NDCAP offers the Individual Development Account (IDA) program statewide to low- and moderate-income individuals and families. Qualified participants are able to save up to $2,000 in their IDA which is matched at a rate of 2:1 allowing them to earn an additional $4,000 at the end of the savings period. One of three assets can be purchased with the IDA: a first home, post-secondary education, or small business capitalization. The IDA requires monthly deposits and participants are also required to complete financial literacy and asset-specific trainings. All assets must be purchased in North Dakota and all deposits into the IDA must come from earned income meaning that the participant is employed.
The North Dakota Community Action IDA Collaborative has been in existence for eleven years. Establishing IDAs as an additional CAA program to serve low-income clients came to fruition after much thought and deliberation. Although many states had already established an IDA program, North Dakota had yet to see a program developed but it was felt that the CAAs may be the most appropriate venue to offer such a program. Moving forward with the creation of an IDA program was an easy consensus to reach; the program had been proven effective through the American Dream Demonstration spearheaded by Dr. Michael Sheradden and research suggested it could easily be implemented. It was agreed that the IDA program would be in-line with Community Action’s mission to help people and change lives. One of the most appealing aspects of the IDA was the opportunity it provides to teach people how to save and invest their money. Additionally, the required financial literacy and asset-specific trainings teach participants fundamentals including how to obtain and understand their credit score, credit repair, budgeting, and other necessary financial skills.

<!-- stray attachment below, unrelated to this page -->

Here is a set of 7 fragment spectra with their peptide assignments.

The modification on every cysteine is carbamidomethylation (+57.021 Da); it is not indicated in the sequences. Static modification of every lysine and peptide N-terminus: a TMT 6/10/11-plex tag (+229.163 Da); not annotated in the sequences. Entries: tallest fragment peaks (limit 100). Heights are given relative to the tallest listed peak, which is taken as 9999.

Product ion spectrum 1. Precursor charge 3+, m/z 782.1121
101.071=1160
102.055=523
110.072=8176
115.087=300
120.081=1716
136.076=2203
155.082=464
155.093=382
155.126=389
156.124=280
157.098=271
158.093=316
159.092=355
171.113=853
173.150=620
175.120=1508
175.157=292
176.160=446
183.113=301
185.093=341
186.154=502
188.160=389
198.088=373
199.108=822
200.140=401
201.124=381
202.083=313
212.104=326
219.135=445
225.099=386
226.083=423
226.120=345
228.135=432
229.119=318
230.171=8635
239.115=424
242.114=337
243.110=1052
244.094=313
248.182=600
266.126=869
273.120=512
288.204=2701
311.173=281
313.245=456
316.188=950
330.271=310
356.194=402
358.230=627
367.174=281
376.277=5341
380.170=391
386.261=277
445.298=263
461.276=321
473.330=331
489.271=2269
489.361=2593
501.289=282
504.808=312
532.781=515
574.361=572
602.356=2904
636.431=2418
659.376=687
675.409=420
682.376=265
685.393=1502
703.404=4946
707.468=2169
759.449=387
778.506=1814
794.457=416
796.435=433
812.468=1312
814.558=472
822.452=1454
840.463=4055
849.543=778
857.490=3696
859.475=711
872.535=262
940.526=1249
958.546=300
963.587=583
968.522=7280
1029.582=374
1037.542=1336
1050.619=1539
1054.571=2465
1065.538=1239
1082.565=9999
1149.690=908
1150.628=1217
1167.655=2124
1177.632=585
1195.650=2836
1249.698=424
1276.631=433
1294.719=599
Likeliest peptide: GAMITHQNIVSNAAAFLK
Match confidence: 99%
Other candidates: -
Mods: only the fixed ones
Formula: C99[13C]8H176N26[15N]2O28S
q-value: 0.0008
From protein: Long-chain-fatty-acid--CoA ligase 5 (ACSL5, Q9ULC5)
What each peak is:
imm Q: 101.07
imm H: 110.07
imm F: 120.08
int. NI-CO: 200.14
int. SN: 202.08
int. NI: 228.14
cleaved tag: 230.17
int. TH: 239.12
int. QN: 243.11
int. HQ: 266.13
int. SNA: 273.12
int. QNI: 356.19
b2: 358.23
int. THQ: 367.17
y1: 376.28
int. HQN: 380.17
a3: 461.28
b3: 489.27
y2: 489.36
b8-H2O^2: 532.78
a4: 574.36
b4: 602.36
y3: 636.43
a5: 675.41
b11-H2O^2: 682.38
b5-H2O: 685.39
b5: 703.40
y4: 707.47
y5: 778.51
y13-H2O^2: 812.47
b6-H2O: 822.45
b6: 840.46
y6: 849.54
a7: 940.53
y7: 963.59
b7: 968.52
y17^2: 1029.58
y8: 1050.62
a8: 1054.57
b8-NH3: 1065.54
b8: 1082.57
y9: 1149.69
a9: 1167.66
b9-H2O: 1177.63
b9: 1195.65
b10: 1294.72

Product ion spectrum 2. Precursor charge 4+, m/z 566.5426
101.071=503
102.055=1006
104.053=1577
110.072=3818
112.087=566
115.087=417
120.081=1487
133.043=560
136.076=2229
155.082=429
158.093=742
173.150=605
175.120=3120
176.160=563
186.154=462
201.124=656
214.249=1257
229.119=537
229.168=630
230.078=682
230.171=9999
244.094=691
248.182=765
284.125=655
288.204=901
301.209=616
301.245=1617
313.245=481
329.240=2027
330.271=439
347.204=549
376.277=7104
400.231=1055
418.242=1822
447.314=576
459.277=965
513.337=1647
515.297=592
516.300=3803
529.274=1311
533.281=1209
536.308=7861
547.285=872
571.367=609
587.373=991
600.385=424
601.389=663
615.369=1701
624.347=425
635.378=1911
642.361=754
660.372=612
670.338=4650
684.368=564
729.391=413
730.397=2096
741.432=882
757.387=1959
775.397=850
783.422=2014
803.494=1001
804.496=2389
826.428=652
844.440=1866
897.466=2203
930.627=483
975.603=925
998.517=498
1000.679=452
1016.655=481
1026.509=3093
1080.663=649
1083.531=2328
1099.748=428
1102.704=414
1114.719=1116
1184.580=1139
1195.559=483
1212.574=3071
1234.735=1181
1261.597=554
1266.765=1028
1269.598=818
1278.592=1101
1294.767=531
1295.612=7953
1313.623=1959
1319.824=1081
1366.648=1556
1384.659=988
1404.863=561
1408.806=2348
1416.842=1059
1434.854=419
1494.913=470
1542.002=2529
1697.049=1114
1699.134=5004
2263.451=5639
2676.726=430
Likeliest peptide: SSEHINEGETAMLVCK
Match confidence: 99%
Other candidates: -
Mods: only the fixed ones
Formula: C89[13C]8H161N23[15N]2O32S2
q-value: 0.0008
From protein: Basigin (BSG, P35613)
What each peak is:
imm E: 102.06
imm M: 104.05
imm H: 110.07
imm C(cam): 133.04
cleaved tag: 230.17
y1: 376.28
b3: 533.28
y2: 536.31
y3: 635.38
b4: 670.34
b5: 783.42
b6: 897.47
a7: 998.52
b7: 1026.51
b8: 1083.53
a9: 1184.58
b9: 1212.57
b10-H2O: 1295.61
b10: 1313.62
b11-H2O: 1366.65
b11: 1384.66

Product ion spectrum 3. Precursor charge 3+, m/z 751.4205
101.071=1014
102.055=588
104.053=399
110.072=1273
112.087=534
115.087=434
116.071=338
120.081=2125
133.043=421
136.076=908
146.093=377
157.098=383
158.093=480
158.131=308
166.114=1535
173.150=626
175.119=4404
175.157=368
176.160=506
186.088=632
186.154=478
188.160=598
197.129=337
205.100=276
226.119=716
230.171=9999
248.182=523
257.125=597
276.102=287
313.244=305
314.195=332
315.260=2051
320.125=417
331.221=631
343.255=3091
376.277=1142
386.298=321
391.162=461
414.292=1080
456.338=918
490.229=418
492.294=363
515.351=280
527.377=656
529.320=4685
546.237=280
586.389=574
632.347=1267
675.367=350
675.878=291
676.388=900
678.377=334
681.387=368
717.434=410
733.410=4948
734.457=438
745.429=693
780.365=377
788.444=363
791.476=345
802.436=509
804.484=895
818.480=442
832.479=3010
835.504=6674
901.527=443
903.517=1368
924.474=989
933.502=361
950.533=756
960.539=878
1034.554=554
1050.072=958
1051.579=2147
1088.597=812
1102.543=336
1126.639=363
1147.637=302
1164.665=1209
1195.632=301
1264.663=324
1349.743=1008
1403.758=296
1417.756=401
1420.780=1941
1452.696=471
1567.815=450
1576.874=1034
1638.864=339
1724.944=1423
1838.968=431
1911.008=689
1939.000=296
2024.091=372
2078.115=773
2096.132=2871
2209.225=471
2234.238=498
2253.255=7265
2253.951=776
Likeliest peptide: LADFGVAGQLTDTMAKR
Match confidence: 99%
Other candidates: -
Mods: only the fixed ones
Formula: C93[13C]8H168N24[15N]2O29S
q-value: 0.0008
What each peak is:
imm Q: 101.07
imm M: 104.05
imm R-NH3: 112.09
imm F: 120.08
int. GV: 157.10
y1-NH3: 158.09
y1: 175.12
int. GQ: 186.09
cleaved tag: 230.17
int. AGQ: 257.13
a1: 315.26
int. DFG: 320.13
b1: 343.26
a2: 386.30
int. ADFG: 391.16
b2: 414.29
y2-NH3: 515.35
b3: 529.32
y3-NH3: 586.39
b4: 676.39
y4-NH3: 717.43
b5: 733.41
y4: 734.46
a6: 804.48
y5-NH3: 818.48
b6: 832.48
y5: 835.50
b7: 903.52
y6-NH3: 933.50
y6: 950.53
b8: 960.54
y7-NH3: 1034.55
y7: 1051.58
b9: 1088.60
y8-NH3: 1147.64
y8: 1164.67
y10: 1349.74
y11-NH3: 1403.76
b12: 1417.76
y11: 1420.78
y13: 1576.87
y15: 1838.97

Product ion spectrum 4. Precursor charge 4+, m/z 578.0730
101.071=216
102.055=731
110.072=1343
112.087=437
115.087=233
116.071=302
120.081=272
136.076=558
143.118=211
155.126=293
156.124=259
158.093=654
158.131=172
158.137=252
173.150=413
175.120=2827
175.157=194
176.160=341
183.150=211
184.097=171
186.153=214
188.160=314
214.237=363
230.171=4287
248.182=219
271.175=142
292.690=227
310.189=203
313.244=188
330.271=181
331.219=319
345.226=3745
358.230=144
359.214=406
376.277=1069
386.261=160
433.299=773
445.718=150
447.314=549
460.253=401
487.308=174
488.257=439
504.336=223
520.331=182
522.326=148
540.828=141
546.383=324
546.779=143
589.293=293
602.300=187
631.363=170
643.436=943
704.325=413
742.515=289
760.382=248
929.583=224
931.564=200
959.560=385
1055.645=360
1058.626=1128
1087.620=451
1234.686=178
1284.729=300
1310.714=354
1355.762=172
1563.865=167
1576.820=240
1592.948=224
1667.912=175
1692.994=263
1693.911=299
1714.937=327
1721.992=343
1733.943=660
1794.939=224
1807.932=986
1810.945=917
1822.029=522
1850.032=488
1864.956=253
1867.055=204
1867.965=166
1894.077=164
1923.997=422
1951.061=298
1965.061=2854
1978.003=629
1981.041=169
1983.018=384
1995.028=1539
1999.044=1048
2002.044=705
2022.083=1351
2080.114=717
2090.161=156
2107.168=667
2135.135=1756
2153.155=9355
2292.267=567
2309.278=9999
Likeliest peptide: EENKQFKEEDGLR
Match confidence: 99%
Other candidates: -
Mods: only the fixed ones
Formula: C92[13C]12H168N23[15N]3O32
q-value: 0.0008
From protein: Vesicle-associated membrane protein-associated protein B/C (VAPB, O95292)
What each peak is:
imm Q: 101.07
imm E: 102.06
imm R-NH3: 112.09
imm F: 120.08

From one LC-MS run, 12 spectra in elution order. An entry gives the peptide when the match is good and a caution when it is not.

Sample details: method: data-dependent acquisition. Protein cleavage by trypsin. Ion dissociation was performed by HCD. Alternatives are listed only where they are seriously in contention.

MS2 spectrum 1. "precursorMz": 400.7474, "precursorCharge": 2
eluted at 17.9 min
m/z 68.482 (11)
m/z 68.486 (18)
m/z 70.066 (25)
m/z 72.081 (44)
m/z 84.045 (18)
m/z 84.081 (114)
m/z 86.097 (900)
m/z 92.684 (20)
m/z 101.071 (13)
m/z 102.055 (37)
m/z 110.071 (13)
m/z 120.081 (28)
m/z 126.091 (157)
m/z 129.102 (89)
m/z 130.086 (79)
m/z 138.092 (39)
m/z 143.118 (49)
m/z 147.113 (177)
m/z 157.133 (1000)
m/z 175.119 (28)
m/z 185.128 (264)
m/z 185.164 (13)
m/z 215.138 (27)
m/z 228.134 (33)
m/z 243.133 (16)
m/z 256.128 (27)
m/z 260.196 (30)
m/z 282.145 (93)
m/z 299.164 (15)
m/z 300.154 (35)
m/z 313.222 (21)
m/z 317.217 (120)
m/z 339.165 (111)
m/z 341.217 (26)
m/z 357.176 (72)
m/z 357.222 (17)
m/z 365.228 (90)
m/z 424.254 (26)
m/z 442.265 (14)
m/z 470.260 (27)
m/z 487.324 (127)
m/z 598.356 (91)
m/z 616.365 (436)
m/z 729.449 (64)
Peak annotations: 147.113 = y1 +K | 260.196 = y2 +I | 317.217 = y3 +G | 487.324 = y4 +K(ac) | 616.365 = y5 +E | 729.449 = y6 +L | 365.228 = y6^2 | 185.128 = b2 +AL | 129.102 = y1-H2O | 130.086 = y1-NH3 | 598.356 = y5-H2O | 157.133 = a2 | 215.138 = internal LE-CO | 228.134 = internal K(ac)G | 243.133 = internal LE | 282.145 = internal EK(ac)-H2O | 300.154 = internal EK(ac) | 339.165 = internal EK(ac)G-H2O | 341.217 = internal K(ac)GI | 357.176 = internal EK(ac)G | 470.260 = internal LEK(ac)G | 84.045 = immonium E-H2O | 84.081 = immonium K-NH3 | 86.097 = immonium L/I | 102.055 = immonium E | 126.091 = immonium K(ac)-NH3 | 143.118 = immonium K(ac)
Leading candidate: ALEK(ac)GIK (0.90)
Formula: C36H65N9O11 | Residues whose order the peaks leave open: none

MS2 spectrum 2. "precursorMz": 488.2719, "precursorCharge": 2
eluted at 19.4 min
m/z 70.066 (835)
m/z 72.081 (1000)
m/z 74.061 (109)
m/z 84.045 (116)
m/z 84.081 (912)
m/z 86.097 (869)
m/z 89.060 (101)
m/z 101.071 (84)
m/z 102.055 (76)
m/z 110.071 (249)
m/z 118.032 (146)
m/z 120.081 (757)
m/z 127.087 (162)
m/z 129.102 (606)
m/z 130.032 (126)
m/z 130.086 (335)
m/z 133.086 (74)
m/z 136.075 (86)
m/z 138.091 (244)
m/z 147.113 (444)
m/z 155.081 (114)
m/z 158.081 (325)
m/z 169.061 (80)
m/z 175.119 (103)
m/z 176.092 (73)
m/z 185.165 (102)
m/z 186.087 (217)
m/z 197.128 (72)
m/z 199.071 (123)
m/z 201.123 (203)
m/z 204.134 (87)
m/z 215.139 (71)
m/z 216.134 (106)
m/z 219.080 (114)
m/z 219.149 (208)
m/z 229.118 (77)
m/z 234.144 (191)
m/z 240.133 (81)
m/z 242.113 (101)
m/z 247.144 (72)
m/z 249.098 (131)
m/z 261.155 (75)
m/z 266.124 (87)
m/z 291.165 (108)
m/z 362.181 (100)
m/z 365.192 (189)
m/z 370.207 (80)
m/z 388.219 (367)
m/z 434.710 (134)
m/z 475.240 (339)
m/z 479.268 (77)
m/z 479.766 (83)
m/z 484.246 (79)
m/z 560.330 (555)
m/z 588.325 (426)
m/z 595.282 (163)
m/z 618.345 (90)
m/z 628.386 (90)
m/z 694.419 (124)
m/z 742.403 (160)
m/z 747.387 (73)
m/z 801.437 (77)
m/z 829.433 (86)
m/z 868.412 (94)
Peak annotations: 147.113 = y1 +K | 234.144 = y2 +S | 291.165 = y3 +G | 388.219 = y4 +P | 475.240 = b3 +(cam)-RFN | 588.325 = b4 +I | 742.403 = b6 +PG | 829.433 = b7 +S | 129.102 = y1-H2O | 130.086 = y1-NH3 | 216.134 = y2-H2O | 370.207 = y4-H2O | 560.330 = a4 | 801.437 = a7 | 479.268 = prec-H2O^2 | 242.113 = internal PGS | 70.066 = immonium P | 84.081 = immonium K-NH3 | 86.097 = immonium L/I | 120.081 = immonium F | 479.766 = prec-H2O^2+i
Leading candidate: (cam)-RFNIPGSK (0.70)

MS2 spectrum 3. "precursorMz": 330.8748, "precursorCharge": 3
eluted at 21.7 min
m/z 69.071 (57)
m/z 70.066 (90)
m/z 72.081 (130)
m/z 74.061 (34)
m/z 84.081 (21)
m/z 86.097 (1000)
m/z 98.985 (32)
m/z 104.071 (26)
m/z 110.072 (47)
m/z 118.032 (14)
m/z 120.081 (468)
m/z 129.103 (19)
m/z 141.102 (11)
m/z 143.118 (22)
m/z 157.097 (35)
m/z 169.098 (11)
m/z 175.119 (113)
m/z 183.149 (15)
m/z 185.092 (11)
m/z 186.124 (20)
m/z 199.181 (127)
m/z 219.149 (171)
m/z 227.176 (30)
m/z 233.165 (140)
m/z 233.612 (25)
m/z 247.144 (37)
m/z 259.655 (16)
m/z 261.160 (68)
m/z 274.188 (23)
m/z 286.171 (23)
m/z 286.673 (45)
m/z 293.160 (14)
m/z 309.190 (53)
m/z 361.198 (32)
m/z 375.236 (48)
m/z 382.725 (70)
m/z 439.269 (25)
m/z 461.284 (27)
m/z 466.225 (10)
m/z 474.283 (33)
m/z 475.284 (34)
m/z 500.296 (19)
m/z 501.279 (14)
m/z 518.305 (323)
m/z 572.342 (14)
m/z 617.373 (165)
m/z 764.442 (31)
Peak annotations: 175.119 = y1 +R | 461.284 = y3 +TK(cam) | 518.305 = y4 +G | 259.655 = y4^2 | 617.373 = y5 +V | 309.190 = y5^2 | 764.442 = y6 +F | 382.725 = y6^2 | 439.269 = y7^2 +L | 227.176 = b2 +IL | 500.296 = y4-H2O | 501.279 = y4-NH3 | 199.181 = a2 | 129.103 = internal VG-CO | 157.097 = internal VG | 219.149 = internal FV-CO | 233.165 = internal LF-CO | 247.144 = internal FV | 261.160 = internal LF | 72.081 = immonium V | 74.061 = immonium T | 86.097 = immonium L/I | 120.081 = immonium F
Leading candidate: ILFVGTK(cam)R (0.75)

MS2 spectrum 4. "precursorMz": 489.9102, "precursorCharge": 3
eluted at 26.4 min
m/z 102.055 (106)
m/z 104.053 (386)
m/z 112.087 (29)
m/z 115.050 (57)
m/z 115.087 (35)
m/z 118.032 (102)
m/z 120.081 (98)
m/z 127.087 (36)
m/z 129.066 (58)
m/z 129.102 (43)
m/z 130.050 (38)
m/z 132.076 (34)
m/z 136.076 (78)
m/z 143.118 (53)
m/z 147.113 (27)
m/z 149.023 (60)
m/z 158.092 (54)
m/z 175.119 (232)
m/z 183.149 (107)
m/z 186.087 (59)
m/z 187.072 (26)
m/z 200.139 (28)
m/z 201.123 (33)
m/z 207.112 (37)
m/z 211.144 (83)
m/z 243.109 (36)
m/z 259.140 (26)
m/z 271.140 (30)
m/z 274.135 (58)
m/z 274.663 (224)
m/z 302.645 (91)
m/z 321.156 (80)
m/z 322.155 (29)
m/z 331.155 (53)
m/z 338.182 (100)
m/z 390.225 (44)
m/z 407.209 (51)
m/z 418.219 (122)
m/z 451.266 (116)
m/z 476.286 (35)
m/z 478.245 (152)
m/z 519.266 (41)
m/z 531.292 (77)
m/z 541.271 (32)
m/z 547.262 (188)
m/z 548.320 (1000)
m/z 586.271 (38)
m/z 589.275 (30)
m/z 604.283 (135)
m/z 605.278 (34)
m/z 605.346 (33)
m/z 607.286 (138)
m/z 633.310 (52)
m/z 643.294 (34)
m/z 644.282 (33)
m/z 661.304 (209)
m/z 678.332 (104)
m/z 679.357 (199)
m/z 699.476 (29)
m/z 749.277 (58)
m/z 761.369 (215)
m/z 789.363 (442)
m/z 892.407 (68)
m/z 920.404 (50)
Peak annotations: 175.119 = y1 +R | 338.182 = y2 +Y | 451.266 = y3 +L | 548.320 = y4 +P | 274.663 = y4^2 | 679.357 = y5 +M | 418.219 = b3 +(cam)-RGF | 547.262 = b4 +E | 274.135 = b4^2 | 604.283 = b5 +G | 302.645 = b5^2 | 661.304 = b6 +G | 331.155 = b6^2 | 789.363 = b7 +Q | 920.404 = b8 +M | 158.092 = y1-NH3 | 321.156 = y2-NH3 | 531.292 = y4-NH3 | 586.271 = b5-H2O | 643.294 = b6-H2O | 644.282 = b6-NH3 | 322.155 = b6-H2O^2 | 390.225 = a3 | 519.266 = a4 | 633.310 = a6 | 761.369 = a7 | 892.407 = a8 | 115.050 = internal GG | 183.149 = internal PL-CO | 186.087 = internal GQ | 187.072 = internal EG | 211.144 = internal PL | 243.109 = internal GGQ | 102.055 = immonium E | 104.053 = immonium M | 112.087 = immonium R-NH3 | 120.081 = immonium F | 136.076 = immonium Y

After an Americorp Vista volunteer conducted extensive research on IDA programs the NDCAP Board of Directors, which is comprised of all seven Executive Directors of the CAAs, decided to establish a pilot IDA program in 2002. Research found that not only had other states been successful, but that the combination of CAAs and IDA programs reaps significant benefits. The 2004 report, Community Action Agencies and IDAs: A Natural Partnership, by Marie J. Hawe, suggests the partnership is natural because CAAs have vast experience serving and long-standing relationships with the target population. They have already earned the trust of their clients which is important as people tend to be wary when dealing with anything that pertains to finances. With CAAs, a level of trust already exists due to the fact that many IDA program participants are already familiar and comfortable with their local CAA. Community Action Agencies also operate a multitude of services that can be linked with IDA programs. For instance, the Self-Sufficiency Program administers financial literacy training which can easily overlap with the required financial literacy training for the IDA participants. Finally, CAAs have numerous relationships in the community which gives them the ability to provide needed services, such as asset specific training for first homes, small business, and post-secondary education, to IDA participants through referrals.